Double pressing the button on the Tiles rings your phone. With a Tile on my belly bag (as well as on my headphones and canes), I’m always able to summon my phone from its hiding places in the depths of couches and bedding.

They have to be replaced each year, which gets expensive. Tile recently released a Pro Tile with a replaceable battery. Next time I have to replace one, I’ll try a Pro.

Eyeglass Chains

Tiles are too big to put on eyeglasses. Luckily, there’s a superior eyeglass locating technology: eyeglass chains. Put chains on your glasses and never wonder where they’re at again.

As I became more presbyopic, I found myself losing track of my glasses because I’d take them off to read and see up close. Putting my eyeglasses on a chain has saved me a lot of frustrated searching.

Etsy sellers have a wide selection of eyeglass chains.

Cutting and Opening

Utility Knives and Scissors

A good utility knife and a good pair of scissors assist package opening chores and household cutting. In our dyspraxic, repetitive-strain-wracked household, we cut instead of pull, rip, and tear. The Wirecutter recommendations for utility knife and kitchen scissors have served us well.

Schlepping

Utility/Grocery Carts

I picked the Wellmax WM99024S Grocery Utility Shopping Cart from the competition based on Amazon reviews. I haven’t had cause to regret the choice. When driving to out of town hospitals and staying in hotels, the cart handles schlepping our coping array to and from the car. At home, we use it for bringing in groceries from the car.

Save trips and save your back. Get some wheels.

Music and The Golden Age of Television

TV is a balm when in pain, out of spoons, and confined to bed. Get a video streaming subscription for your favorite #ChronicLoaf. Note that Hulu is negligent in providing audio descriptions, so pick another service for Blind and visually impaired folks.

Music helps manage sensory overwhelm and is an unguent for souls. Spotify and Apple Music subscriptions cover every mood.

Here, enjoy a minimalist chill. The repetitive structures of minimalist compositions are part of my sensory management.

The Future is Accessible, Accessibility Matters, and Ableism is Awful Apparel

Support disabled people, and spread the message of accessibility. Accessibility Matters and The Future is Accessible apparel are not always available (the campaigns run for limited time windows), but grab something for the spoonie in your life when they are. If the campaigns currently aren’t open, hit the “I Would Buy This!” button to signal interest in the next campaign.

Sex Toys

Masturbation reminds you that your body is about more than pain. Get some toys. The Magic Wand is a good general purpose massager and sensory stimulator. Again, I’ll rely on Wirecutter recommendations since they show their work and offer alternatives.

Medical Marijuana

A #ChronicHolidays guide doesn’t feel complete without some chronic. Medical marijuana is a life saver for many. It’s an ally to disability and neurodivergence. It eases chronic pain, aids sleep, reduces sensory overwhelm, and heads off overwhelm and PTSD-induced meltdown. I prefer vaporizing hash oil concentrates, especially at bed time, but combusting a joint while amidst nature appeals to a Promethean and free wildling part of my nature. Here are suggestions for grinders, rolling supplies, dry herb vaporizers, and concentrate vaporizers.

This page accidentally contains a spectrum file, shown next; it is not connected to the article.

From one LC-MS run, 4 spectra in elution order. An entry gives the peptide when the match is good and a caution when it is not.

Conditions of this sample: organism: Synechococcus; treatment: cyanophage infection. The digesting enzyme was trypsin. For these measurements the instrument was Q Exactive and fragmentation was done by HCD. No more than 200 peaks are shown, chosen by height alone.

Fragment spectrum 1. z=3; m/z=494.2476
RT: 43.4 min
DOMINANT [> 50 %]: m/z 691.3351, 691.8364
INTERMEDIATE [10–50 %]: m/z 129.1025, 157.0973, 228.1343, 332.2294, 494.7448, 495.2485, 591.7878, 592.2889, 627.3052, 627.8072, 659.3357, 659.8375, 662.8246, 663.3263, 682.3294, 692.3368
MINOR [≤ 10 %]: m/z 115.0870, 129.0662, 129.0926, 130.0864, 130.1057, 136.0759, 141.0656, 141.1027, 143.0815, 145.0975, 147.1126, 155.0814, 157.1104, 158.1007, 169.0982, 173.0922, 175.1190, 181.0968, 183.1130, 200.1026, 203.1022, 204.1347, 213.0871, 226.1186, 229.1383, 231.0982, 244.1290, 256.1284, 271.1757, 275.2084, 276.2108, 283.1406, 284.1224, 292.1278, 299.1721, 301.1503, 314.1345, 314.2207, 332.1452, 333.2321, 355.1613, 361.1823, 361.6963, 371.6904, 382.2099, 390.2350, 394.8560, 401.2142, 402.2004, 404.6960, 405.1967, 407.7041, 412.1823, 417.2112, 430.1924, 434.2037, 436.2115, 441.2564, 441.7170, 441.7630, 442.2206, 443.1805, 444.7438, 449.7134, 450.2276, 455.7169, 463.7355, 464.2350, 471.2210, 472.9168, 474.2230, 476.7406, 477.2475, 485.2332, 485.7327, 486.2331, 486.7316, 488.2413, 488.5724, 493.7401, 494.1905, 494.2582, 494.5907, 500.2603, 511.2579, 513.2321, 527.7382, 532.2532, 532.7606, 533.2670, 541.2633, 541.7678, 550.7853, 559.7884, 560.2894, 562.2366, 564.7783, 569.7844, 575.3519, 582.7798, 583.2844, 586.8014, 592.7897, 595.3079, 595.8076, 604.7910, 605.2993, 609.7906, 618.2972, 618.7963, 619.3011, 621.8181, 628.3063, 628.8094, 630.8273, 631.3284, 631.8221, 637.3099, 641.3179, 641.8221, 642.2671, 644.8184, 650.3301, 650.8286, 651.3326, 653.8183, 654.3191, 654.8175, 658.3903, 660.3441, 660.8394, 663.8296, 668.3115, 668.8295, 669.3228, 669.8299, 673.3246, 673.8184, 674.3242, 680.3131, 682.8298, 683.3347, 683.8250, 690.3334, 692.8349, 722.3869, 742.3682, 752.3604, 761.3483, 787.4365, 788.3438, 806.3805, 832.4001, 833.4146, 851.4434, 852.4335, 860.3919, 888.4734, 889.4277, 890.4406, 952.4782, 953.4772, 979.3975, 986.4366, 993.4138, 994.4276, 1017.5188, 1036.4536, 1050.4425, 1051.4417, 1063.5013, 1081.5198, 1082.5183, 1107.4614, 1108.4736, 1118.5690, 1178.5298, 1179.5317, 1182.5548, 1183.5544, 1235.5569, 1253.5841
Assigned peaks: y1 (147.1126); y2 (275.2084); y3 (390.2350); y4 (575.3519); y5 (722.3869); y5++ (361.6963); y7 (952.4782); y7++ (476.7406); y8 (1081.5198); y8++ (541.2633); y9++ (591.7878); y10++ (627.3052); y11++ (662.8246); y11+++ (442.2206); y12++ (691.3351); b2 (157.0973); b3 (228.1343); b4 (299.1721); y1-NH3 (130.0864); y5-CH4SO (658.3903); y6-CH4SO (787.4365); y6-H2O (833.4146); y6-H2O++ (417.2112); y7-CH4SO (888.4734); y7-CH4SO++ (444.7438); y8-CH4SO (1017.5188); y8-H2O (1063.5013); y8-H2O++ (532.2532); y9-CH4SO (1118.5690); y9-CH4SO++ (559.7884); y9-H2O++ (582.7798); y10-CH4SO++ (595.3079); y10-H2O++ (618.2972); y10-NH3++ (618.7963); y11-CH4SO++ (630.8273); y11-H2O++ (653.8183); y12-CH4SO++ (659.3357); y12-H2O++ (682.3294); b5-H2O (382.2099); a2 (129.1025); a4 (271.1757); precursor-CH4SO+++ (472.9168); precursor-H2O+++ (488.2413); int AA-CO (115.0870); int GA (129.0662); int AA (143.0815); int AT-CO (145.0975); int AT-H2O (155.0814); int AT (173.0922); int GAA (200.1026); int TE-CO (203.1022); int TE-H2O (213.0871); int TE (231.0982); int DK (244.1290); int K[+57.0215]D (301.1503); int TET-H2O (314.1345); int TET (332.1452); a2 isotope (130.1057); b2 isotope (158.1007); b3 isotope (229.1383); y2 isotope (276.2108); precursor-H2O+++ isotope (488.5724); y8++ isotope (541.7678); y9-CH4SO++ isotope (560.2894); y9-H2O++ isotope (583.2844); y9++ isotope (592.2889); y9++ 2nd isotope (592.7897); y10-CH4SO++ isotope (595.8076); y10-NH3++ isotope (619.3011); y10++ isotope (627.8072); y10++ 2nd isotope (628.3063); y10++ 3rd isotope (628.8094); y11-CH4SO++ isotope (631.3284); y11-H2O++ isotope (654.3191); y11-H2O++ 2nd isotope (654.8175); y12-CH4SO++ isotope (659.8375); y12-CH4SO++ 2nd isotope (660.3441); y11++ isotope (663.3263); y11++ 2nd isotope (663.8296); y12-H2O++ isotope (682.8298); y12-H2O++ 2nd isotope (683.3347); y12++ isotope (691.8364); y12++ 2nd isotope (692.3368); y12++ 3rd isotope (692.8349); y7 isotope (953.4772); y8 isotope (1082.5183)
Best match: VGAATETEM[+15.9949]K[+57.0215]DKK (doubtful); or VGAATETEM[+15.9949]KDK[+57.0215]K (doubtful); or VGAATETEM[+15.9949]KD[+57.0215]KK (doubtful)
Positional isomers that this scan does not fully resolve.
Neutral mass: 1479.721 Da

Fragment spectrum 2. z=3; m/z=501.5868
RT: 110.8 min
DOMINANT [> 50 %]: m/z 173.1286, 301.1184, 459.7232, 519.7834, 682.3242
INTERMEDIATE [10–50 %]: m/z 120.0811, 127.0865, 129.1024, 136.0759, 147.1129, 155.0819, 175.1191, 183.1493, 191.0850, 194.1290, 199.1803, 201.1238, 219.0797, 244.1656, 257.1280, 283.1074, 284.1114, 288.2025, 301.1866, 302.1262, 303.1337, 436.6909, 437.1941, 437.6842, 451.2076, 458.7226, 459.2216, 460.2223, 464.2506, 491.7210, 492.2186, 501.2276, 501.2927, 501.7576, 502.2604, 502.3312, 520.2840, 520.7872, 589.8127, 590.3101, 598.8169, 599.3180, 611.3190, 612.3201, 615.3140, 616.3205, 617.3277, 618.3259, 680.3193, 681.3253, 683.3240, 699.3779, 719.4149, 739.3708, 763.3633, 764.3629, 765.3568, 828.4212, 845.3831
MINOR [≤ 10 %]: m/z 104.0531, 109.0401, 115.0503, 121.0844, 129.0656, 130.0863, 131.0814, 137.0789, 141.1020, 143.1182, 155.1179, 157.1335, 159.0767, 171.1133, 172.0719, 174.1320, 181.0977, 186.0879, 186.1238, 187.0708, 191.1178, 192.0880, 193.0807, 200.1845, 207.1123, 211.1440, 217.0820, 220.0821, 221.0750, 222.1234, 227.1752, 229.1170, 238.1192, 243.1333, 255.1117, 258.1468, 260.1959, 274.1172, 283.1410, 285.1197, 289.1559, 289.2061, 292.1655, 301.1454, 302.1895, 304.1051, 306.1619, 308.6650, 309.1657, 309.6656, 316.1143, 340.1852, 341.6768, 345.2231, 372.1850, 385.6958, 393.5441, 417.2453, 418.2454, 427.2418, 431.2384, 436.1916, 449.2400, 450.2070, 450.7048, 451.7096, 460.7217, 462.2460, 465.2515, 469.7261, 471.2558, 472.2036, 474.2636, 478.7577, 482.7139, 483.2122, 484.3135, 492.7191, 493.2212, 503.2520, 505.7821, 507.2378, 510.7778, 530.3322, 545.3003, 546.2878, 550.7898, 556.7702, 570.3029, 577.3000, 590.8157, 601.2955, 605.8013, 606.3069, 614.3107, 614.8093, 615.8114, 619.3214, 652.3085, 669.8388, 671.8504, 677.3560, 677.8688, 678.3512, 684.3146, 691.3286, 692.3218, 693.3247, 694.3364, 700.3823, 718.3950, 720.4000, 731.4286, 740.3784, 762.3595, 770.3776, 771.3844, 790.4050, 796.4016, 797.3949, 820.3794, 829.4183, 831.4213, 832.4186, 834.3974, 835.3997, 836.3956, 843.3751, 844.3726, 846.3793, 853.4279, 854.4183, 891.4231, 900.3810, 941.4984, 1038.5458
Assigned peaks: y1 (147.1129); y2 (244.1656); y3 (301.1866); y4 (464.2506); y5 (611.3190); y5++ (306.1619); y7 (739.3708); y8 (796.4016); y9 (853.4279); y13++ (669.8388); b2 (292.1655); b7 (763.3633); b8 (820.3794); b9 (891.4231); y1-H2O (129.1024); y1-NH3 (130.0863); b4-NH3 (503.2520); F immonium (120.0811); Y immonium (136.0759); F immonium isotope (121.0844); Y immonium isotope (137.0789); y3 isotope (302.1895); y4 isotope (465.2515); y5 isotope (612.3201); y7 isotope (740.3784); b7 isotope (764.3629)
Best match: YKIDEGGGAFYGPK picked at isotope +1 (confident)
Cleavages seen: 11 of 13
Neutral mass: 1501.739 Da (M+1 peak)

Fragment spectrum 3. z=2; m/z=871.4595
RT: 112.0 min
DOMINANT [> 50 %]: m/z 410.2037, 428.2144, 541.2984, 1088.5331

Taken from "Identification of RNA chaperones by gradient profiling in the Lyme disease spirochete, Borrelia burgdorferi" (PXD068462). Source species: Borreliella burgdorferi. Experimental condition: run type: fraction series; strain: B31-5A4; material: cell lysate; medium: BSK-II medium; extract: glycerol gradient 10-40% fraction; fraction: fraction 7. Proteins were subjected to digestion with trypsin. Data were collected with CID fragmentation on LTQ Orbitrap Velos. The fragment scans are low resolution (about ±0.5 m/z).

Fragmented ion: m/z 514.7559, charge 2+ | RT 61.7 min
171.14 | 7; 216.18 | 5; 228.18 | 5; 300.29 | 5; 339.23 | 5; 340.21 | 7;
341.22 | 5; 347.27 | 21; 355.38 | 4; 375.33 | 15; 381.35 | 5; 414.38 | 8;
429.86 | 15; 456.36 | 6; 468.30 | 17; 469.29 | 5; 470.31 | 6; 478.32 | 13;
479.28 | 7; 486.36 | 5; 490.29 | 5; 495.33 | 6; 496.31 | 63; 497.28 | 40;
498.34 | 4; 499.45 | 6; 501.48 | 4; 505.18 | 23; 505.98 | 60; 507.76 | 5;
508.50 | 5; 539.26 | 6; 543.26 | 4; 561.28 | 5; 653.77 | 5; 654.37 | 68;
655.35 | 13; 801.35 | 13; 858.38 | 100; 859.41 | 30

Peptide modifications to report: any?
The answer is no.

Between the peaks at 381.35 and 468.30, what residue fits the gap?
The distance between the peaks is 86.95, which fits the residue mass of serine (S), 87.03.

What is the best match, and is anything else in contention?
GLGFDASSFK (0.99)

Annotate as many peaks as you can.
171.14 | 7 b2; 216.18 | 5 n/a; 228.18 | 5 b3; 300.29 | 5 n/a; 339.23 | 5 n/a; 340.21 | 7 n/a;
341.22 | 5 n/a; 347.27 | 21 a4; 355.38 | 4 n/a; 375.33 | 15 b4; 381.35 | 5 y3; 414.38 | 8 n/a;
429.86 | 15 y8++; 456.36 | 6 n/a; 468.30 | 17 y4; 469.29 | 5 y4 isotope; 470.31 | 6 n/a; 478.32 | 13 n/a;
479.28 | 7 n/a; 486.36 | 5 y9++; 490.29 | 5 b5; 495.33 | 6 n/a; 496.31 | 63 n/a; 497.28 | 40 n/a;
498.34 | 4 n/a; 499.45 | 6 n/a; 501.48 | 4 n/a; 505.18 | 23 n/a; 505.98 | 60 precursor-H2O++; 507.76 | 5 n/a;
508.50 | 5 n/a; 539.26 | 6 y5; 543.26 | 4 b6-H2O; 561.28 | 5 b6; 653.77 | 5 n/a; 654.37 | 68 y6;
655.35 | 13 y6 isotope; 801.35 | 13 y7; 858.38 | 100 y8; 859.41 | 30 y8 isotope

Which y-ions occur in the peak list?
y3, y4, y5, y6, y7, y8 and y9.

Dry Herb Grinder

I currently use a large Space Case Grinder Sifter. Larger diameter cases are easier on my hands and wrists. The threads on this case are fine and need to be kept clean. 99% isopropyl helps with that and all medical marijuana related cleaning needs. I’d prefer something with coarser, less-cloggable threads, but as long as I keep the threads clean I can get by. The Wirecutter has grinder recommendations, but I haven’t tried any of them.

Dry Herb Vaporizers

I’ve tried several dry herb vaporizers over the years. Most did not stay in my rotation long. The AirVape X bucks that trend. It has a minimal air path, which means less cleaning. The large rim funnels down into the oven, which means less spilling of precious medicine.

The AirVape X is the Wirecutter recommendation for dry herb vaporizer. Check out their review for details on why this vape is easier to use than others.

Rolling Papers and Tips

I use RAW organic hemp rolling papers and tips. I always roll with rolling tips (also called crutches or roaches). They make hand rolling easier and provide a more comfortable burn as you get to the end of your number. You won’t have incendiary hippie grenades hitting the back of your throat if you z-fold your rolling tip. If you don’t have any rolling supplies, kits that include a rolling tray, rolling machine, rolling paper, rolling tips, and a doob tube are convenient.

About Botanicals

Cannabis is a botanical. That’s means the possibility of allergies, especially when combusting dried flower. If you’re sensitive to botanicals, concentrates like butane hash oil (BHO) will better suit you. BHO uses butane as a solvent. Most of it is purged off, but if you’re sensitive to butane try a solvent-less concentrate like rosin.

Concentrate Vaporizers

I prefer inhaling my meds. Vapor is the most bio-available delivery method. Inhaled vapor gives instant relief and dosing feedback since it goes straight to the brain.